The New York Democrat and former U.N. ambassador had been in ill health. He was hospitalized in January for an intestinal disorder, and again soon after for a back injury. His latest setback was an infection after an emergency appendectomy on March 11 at the Washington Hospital Center.
Moynihan served in the Senate from 1977 to 2001. He was succeeded by Hillary Rodham Clinton, who announced her Senate candidacy in a torch-passing news conference at Moynihan's farm in July 1999.
She announced his death Wednesday on the Senate floor.
"We have lost a great American, an extraordinary senator, an intellectual and a man of passion and understanding for what really makes the country work," she said.
After retiring from politics, Moynihan became a senior scholar at the Woodrow Wilson Center. Fellow legislators named Manhattan's new federal courthouse in his honor.
The lanky, pink-faced lawmaker, who preferred bow ties and professorial tweeds to the Senate uniform of lawyer-like pinstripes, reveled in speaking his mind and defying conventional labels.
Known for his ability to spot emerging issues and trends, Moynihan was a leader in welfare reform and transportation initiatives, and an authority on Social Security and foreign policy.
After leaving public office, Moynihan stayed active in politics, from campaigning for Clinton to his recent work as co-chairman of President Bush's Social Security commission. He also championed a plan to revitalize Manhattan's Pennsylvania Station.
Moynihan established his academic credentials early, teaching economics and urban studies at Harvard. He returned to the classroom in spring 2001 as professor at Syracuse University's Maxwell School.
During his first hour-long class there, he wondered aloud if something had gone wrong with Washington.
"We have lessened our capacity for large national initiatives," he said. "Something's lacking. Can it be that our energies have run out?"
In his own college days, the 6-foot-5 Moynihan spent one summer tending bar, and later earned a reputation as gregarious and drink-loving.
In debates on the Senate floor he was known for a love of often obscure academic references.
Moynihan left Syracuse University in 1961 to work for John F. Kennedy, the first of four presidents he served.
He worked in the Labor Department in the Kennedy administration, and almost immediately found himself at odds with J. Edgar Hoover's FBI over an article he'd written about the mafia.
An internal agency memo called Moynihan "an egghead that talks in circles." At the bottom of the memo, Hoover scrawled, "I am not going to see this skunk."
Over the next 15 years, Moynihan served as a high-ranking official in the administrations of both Democrats and Republicans — carving out a Washington career that sometimes was controversial.
As President Nixon's urban affairs adviser, he proposed a policy of "benign neglect" toward minorities that drew heavy criticism. A 1965 report to President Johnson created a major policy flap when he warned that the rising rate of out-of-wedlock births threatened the stability of black families.
Moynihan saw himself at the time as a liberal observer warning of future problems. Rather than hearing praise, he was denounced as promoting racism. The controversy haunted Moynihan for years and resurfaced as late as the 1994 elections.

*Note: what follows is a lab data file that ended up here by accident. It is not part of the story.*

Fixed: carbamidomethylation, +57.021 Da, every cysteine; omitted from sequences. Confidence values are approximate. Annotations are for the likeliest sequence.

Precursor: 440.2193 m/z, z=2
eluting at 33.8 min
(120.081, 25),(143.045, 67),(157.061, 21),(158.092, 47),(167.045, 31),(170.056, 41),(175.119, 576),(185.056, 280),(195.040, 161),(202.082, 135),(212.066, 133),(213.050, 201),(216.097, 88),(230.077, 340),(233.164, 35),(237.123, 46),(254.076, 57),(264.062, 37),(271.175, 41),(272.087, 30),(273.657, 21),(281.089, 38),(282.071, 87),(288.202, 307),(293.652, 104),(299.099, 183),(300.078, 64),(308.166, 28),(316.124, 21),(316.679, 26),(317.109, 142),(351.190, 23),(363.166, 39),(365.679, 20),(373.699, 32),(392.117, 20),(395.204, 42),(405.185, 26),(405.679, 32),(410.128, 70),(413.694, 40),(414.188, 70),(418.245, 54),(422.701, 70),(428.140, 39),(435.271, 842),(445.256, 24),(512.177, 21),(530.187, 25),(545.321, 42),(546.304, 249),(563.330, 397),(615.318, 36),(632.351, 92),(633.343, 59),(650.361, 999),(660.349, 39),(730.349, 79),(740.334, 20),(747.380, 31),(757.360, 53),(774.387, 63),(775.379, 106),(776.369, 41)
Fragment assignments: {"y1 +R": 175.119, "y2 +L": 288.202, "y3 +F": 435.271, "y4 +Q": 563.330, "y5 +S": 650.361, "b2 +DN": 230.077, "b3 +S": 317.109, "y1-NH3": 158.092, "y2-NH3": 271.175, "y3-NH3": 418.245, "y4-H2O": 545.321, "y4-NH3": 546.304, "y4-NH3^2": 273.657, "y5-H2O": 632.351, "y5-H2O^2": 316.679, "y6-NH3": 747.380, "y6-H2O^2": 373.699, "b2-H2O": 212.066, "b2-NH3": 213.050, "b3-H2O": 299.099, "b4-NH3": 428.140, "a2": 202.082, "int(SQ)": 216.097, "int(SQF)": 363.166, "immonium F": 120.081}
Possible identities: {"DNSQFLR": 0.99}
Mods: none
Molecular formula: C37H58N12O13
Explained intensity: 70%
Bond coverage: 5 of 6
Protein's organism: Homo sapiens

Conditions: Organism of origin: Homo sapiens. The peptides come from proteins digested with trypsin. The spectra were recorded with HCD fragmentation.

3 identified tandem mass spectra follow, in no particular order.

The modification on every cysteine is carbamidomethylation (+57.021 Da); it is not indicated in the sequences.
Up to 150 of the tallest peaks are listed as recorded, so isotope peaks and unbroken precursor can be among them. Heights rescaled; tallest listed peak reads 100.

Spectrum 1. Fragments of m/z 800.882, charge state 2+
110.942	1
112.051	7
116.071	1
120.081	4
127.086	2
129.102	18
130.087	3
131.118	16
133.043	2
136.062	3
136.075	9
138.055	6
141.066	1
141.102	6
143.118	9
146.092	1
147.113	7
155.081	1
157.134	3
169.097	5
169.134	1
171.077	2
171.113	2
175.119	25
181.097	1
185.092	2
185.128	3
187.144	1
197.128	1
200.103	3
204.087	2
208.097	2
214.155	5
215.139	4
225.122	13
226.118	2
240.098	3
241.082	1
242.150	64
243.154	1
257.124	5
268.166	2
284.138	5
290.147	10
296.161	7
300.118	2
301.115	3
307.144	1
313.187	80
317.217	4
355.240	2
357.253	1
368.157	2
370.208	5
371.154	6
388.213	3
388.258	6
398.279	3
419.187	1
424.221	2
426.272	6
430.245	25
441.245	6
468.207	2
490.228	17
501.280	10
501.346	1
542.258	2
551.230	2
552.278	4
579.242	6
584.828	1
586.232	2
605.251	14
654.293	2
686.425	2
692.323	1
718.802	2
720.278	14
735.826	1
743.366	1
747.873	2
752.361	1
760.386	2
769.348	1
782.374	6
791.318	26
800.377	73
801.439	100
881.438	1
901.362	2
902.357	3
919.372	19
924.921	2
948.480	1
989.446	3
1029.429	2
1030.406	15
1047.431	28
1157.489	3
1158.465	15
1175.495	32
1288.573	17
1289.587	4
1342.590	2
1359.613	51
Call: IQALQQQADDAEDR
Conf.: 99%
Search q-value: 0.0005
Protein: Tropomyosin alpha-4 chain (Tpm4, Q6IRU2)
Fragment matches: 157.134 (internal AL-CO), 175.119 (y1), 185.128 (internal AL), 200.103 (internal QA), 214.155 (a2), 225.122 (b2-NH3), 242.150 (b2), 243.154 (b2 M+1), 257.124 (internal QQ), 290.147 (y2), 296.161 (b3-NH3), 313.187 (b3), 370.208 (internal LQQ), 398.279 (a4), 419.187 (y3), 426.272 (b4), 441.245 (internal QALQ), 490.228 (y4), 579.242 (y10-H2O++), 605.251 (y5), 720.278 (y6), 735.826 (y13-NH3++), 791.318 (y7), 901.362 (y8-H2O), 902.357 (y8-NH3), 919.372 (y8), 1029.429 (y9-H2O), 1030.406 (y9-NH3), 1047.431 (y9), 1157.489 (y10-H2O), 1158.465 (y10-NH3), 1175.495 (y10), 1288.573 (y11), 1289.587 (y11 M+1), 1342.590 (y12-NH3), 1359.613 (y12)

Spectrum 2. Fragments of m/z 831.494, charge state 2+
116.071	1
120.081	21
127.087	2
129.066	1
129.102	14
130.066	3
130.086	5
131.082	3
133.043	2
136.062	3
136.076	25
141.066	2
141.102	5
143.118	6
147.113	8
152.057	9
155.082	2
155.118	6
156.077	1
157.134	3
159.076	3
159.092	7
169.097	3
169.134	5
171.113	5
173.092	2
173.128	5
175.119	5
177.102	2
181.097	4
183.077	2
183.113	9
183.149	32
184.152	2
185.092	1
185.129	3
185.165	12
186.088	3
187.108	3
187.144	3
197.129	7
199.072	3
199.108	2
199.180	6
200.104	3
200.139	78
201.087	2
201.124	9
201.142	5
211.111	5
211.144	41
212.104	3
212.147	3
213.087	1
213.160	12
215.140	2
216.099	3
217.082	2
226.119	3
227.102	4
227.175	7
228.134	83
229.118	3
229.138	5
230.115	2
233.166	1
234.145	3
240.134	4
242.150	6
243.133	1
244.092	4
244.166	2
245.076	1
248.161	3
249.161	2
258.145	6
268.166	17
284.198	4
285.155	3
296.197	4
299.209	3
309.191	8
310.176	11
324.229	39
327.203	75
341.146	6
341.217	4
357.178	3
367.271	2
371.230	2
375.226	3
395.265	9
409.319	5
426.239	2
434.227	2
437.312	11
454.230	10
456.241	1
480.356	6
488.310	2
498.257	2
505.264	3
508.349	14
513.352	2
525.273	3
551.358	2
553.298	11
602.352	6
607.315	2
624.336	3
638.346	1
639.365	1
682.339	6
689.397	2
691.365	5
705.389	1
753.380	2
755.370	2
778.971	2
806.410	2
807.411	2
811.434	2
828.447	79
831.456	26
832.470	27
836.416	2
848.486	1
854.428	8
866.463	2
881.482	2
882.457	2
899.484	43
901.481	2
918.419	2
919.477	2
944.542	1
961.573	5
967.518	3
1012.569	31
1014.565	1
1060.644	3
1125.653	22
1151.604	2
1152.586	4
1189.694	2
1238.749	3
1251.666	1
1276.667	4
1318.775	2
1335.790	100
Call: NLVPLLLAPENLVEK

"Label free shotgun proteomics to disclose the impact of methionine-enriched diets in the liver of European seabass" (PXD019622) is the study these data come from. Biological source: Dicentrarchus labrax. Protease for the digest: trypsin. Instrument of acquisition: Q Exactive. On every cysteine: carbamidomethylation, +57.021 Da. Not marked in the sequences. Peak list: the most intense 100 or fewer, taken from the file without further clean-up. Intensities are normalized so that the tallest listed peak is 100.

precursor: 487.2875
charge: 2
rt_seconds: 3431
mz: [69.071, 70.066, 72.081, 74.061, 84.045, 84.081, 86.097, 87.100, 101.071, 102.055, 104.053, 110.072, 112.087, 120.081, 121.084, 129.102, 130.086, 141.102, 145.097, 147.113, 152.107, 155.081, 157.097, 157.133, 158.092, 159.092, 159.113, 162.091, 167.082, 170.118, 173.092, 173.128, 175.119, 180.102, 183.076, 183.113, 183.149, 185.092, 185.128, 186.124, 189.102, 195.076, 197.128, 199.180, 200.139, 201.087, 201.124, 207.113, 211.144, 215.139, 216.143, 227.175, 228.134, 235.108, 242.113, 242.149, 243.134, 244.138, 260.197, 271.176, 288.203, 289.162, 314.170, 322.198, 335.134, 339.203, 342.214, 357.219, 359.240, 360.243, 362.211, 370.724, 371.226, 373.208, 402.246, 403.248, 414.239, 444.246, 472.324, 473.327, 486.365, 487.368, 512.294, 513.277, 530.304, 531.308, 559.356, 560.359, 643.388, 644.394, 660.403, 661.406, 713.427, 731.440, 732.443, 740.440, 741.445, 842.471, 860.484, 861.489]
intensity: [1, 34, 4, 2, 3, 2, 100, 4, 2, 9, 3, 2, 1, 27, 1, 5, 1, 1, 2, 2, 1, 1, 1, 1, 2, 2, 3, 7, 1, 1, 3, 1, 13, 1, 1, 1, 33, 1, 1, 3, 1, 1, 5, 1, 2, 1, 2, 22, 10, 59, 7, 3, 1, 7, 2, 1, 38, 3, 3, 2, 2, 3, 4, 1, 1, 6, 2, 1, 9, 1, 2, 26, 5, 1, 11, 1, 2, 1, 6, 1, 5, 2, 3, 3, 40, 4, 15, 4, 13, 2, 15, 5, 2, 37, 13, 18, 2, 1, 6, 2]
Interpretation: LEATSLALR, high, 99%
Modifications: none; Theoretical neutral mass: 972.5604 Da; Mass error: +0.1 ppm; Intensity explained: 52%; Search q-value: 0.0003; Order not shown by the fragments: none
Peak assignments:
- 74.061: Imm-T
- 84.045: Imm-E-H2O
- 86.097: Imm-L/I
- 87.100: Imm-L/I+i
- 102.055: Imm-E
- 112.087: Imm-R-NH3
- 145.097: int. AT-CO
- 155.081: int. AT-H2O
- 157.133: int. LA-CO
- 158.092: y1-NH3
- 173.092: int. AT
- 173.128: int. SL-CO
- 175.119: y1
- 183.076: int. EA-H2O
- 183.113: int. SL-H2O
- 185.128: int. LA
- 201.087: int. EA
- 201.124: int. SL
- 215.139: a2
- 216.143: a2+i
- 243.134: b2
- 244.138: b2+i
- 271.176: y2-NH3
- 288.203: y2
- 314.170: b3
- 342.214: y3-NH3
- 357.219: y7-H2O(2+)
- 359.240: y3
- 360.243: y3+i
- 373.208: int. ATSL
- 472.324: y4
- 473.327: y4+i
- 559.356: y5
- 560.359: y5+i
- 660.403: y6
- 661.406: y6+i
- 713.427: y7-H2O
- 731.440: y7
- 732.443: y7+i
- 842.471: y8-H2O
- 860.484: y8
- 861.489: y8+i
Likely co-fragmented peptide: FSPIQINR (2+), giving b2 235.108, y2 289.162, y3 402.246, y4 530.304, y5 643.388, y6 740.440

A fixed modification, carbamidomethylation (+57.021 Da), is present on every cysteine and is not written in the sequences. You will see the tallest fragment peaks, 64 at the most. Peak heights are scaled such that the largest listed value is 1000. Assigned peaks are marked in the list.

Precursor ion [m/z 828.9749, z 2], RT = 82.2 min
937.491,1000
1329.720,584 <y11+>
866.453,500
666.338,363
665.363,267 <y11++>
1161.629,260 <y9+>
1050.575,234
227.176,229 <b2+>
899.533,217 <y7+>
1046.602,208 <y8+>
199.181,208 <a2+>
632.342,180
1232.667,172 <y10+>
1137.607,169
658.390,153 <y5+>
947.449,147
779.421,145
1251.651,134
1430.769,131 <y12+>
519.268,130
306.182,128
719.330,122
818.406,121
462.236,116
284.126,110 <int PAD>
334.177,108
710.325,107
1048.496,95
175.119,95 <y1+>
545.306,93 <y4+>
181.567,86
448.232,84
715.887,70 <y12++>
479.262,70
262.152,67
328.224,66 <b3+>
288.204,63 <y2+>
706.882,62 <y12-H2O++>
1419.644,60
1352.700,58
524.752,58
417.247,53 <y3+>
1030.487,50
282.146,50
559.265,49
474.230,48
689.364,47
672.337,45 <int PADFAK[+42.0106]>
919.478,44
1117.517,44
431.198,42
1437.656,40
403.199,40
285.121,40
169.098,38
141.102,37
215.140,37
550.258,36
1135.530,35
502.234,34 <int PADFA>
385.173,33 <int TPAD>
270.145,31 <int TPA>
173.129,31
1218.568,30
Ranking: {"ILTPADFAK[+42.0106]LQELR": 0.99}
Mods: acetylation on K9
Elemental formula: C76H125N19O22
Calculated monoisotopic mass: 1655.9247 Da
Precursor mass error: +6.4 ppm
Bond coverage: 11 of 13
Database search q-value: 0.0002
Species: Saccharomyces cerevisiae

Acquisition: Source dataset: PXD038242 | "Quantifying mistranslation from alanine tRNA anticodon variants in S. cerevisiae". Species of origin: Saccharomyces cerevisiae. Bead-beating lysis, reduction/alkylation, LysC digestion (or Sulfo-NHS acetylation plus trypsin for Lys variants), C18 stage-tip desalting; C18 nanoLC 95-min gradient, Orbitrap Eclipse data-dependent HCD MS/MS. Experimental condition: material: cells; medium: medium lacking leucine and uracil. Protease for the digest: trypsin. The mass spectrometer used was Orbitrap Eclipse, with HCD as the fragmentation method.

As U.S. ambassador to the United Nations, he beat the drum of anti-communism and demanded that other countries temper their anti-U.S. rhetoric if they wanted American help.
His unyielding support of Israel made him popular with New York's Jewish population and his televised statements at the United Nations elevated Moynihan to near-celebrity status.
Hoping to win a Senate seat in 1976, Moynihan emerged the winner of a bitter five-way Democratic primary. In the general election he defeated incumbent Republican James Buckley by portraying him as out of touch with New York City's fiscal crisis. Moynihan's own ads proclaimed: "He spoke up for America. He'd speak up for New York."
Moynihan's fascination with global affairs never waned, and he continued to speak and write about world events, at one point foretelling the collapse of the Soviet Union.
"The Soviet Union is a seriously troubled, even sick society," he said in a January 1980 speech on the Senate floor. "The defining event of the decade might well be the break-up of the Soviet empire."
With a staccato delivery that emphasized unexpected syllables, Moynihan's speaking style was often mimicked. He wrote or edited 19 books — more it was said, than some of his Senate colleagues had read.
During his years in the Senate, Moynihan became a champion of many of the liberal Democratic programs he had once questioned, defending public jobs programs and fighting to increase federal aid to help offset New York's crushing welfare burden.
In 1988 Moynihan, long one of the nation's foremost authorities on work and family, helped bring together conservatives and liberals to enact the Family Support Act, a major revision of the nation's welfare laws.
Born in Tulsa, Okla., Moynihan was the eldest of three children. He spent his early childhood in Indiana, before moving to New York City.
The Moynihan children were raised by their mother after their father deserted the family when Pat was just 10. To help provide money for the family, Moynihan became a shoe shine boy. As a teenager, he first heard of the attack on Pearl Harbor while working on a customer's shoes outside Central Park.
Moynihan graduated from high school, worked on the docks and attended City College. After a stint in the Navy, he went on to college at Tufts on the G.I. Bill. He also attended the London School of Economics with a Fulbright scholarship.
Moynihan and his wife, Elizabeth Brennan Moynihan, had three grown children, Timothy, Maura and John. They spent summers in an old one-room schoolhouse in the upstate hamlet of Pindars Corners where he liked to write.